In this lightning talk from DevRelCon London, Aurelia Specker talks about the importance of bringing your existing developer community with you when changing an API and also how Twitter is working with their developer community to put them at the heart of their product development.
Aurelia: Hi, everybody, it’s great to be here. So, as Carla said, my name’s Aurelia, and I work at Twitter in its developer relations team. And in the next five minutes, I want to tell you about something new and exciting that’s happening with the Twitter API.
I’ll start off with a bit of context setting for those of you who might not know. The API was initially made available to developers in 2006, that was less than six months after Twitter was launched as a public platform, and then in 2012, we had our first major technical revision, leading to version 1.1.
Now, we’ve always been lucky to have a healthy base of developers who want to use our APIs, and this has led to a variety of different interesting use cases. We’ve seen developers want to enhance the Twitter experience, TweetDeck, the mobile app experience, or search as a service were initially developed by developers using the API.
Developers come to our API to have fun. Someone built a plant that tweets when it needs watering. Or to understand the world, this is a great example demo of how you might use our real-time endpoints to see what’s happening in the world in real time, trends, sentiment analysis, et cetera, and to solve daily problems. I posted a tutorial a month ago that tells you how you might use the Twitter API to get bespoke commute information if, like me, you use the TFL underground network to get to work in the morning.
So, we’ve seen a lot of creativity over the years, but what might not be as obvious is that there’s been no major technical revision of the API, the standard Twitter API, since 2012, and this means that one, the API no longer fully reflects what the platform has to offer. We now support native media, quotes, quote tweets, polls, but that isn’t accessible with the API necessarily, but also, as you can imagine from a technical standpoint, the API is no longer as up to date as it could be.
This leads me to earlier this year, when we announced that we are now building the next generation of the Twitter API. And what this means is we’re going to be launching a new set of endpoints and features that, one, will make it easier for developers to get started on our platform, but two, that will also cater to more use cases and the needs of a greater range of different types of developers.
We want to reach more developers, and in doing so, we’re radically changing our approach, in that we want to build this next generation of the API with the people who use it and love it the most. And so, this means that we’re actively collecting developer feedback to inform our decision making in our current work, but also on an ongoing basis.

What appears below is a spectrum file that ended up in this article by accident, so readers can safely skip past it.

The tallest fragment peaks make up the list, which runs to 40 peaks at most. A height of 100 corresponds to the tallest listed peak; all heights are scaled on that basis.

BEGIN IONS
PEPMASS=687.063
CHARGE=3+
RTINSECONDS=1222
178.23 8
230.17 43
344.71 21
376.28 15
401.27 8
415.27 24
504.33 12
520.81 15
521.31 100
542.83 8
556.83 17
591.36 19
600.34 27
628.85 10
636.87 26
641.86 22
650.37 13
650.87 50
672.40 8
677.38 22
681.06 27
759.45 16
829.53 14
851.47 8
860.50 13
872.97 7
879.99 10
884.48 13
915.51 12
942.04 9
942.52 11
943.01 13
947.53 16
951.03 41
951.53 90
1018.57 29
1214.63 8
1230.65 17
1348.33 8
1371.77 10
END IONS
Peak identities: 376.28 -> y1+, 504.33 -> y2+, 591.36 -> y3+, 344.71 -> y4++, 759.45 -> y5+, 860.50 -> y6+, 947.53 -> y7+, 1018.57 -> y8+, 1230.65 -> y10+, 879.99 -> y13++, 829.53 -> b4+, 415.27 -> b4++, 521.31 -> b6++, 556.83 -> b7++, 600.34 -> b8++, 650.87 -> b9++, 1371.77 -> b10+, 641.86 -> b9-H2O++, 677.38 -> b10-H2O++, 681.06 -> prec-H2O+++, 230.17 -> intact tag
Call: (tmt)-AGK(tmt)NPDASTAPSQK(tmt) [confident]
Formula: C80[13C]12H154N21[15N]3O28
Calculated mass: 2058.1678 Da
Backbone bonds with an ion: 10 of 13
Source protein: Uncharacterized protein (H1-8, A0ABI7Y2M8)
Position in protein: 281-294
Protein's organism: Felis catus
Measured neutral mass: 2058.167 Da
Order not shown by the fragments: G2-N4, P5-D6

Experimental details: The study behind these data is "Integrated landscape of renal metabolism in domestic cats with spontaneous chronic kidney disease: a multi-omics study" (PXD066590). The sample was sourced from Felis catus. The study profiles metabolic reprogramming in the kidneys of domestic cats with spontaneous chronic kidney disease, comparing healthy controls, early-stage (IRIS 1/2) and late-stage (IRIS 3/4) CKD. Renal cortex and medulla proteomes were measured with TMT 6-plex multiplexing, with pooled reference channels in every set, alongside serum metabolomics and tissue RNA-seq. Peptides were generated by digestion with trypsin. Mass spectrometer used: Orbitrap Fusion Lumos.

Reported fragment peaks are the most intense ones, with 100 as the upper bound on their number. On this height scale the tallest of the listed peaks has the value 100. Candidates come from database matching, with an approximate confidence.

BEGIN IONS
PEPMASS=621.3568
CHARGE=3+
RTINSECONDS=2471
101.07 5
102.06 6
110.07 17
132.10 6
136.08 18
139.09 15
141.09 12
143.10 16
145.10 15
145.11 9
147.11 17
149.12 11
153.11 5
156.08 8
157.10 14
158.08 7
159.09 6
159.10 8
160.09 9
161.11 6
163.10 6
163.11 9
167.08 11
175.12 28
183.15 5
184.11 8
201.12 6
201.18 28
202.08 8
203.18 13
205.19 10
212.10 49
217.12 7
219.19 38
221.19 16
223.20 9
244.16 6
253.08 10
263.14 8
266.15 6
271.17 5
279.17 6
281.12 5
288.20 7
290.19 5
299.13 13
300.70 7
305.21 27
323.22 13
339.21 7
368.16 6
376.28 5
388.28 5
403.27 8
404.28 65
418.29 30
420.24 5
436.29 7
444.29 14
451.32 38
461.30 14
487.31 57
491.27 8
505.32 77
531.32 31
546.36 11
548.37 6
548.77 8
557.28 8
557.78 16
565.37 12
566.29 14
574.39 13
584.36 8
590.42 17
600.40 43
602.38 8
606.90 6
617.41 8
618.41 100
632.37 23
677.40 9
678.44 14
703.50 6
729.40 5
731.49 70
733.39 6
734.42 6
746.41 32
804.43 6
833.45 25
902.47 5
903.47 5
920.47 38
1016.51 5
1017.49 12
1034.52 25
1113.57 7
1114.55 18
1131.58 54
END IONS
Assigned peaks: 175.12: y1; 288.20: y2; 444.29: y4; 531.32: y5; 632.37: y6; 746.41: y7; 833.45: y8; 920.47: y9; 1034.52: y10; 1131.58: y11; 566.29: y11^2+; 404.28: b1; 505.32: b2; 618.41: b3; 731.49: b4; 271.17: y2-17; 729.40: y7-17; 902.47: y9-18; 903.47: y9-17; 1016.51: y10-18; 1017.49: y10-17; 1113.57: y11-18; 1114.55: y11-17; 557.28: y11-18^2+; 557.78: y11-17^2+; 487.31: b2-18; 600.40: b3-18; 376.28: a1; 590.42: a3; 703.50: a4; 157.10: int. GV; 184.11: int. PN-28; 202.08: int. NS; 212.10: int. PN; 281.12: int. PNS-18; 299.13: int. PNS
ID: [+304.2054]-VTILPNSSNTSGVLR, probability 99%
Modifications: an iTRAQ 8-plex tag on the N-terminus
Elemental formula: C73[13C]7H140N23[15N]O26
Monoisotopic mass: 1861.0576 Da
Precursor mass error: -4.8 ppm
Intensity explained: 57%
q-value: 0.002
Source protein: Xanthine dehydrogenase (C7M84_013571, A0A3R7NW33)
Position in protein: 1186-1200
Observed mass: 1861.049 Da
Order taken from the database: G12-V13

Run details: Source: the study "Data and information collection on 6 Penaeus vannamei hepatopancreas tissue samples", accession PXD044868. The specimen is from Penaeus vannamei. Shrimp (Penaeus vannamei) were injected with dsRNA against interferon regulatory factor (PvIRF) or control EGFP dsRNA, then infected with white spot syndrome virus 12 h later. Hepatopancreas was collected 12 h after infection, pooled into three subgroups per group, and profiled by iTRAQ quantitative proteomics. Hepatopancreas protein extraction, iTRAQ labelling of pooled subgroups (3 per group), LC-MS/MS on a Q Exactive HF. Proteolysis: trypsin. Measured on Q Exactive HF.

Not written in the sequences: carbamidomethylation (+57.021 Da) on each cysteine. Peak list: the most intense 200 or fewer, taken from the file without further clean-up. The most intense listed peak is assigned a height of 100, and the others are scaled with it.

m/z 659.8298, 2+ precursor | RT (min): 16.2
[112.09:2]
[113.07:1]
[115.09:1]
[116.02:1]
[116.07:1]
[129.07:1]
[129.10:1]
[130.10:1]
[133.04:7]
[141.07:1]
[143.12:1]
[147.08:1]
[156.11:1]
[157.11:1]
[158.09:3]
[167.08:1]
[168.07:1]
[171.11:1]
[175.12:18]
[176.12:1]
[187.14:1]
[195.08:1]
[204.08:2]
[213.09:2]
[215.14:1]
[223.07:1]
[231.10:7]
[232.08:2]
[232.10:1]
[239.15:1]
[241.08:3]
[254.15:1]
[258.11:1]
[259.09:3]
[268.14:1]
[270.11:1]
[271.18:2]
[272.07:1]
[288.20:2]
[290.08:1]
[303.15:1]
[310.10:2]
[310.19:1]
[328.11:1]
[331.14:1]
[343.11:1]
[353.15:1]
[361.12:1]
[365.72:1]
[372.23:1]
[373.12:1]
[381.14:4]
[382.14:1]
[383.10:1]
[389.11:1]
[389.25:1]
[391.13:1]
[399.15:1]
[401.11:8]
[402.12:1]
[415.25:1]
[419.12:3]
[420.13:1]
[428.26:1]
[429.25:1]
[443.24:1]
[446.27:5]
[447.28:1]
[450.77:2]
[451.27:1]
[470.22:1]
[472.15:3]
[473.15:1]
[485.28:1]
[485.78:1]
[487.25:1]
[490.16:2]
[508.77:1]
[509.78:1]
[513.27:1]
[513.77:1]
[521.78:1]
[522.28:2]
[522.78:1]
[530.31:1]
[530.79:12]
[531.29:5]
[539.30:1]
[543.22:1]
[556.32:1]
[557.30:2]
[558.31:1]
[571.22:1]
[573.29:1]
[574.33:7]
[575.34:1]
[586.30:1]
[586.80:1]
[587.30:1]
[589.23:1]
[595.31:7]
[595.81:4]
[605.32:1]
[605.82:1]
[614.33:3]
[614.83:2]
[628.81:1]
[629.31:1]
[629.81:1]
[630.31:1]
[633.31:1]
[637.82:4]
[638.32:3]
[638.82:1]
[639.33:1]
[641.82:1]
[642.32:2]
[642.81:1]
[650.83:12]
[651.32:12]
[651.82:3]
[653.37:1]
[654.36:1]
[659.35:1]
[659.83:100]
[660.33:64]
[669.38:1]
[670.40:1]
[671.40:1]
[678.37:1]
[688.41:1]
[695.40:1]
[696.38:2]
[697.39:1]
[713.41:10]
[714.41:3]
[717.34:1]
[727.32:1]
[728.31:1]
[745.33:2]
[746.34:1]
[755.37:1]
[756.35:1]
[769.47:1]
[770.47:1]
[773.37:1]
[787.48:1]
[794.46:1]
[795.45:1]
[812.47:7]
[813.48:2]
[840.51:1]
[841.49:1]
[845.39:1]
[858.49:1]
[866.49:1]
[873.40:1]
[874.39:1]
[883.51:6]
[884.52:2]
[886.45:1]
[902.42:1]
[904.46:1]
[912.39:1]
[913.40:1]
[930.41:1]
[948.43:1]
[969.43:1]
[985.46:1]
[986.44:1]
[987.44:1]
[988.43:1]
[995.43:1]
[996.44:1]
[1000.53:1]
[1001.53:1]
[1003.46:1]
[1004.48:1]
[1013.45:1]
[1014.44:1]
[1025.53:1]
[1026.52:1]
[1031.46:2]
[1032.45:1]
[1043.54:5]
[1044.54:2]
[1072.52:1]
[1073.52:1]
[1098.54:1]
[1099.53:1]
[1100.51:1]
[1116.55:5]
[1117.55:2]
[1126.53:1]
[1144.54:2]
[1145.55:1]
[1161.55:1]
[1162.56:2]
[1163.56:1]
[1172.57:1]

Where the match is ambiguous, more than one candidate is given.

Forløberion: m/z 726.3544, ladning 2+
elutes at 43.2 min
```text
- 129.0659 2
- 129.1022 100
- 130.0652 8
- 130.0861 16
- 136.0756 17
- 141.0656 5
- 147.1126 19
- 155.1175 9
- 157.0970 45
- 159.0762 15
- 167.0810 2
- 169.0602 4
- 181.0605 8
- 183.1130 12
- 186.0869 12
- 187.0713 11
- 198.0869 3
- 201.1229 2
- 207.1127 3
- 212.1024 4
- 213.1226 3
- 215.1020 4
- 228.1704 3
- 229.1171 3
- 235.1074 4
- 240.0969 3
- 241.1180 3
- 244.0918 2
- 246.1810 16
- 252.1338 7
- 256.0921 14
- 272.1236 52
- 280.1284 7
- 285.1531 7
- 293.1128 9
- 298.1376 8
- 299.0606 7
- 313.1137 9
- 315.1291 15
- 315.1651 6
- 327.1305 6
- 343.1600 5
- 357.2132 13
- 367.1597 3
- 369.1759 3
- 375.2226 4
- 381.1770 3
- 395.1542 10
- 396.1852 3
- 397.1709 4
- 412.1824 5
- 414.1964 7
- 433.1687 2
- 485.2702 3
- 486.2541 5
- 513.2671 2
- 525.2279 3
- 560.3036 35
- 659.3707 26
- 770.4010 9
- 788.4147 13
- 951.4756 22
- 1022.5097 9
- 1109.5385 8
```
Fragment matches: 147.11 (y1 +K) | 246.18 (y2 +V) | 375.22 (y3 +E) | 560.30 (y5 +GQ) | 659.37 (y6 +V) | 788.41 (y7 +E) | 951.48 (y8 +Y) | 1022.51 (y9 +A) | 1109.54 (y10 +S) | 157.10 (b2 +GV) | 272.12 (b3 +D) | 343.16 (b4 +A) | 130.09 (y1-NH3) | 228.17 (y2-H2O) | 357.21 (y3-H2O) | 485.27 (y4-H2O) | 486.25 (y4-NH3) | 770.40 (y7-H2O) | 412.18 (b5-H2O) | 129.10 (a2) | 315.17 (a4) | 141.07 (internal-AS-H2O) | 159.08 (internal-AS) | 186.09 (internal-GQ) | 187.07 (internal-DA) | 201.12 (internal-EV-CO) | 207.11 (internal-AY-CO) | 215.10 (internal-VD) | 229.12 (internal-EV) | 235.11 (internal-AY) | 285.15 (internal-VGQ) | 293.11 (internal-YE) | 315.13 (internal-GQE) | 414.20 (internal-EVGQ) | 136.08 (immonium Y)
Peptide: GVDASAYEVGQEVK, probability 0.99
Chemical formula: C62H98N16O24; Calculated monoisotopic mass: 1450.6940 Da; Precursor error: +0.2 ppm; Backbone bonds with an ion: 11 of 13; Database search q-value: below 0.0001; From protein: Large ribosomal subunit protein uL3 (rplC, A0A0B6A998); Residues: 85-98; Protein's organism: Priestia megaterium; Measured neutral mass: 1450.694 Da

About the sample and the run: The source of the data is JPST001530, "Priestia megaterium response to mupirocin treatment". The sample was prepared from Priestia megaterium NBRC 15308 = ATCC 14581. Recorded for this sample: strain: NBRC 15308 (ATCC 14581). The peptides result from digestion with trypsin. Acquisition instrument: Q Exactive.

We want to build a platform that’s more dynamic, that supports versioning, and where we can constantly feed in that developer feedback that we’re collecting. In this context, we launched Twitter Developer Labs, which is a new program where developers can get early access to new endpoints and features, try them out, and then let us know what they think, and they can do that on our new feedback platform.
So here, developers can post ideas, they can review existing ideas, comment on these, or vote for the ones that they like, and we’re using a platform called UserVoice to do this, and so we’re actively seeking that feedback, as I said. And when I say we’re seeking feedback from the community, I mean the broad developer community, and that includes all of you in this room today.
So we’ve had a healthy amount of suggestions on this developer platform, feedback platform. We’ve had more than 100 ideas posted in the last few months, and we’re using these external statuses to connect back with developers, so we don’t want to just receive feedback, and developers take the time to send feedback but they never hear back from us. Instead, we want to have a kind of ongoing, two-way dialogue, and so this feedback, sorry, these external statuses enable us to tell developers “this was a great suggestion, “we want to implement it”, or “we can’t, “because x, y, z”, or “this has been done now”, and have this ongoing connection.
The response from the community has been very positive. Someone here says, within a day, my suggestions on that developer feedback platform were under review. Twitter feedback, the feedback is so cool. Someone else said “The Labs initiative is one of my favorite “developer initiatives”, and that has been really, really rewarding on our end of things.
I think my five minutes are coming to an end, so I’m going to leave you with some links if you are interested in finding out more. The top one is the labs initiative, we’ve got our feedback platform there in the middle, our road map, our documentation, and at the bottom, where you can sign up for developer account, if you don’t have one already, to use our APIs. I hope this has inspired you to think about how you might collect developer feedback yourself. If you have any questions, you can find me @AureliaSpecker, or the team @TwitterDev, thank you very much.
All the fun stuff happens with shiny new tech, right? Nah. You can get audiences excited about older tech, if you serve them well.
Are dev rel teams just here to make everyone feel good about using a technology or is there a deeper responsibility?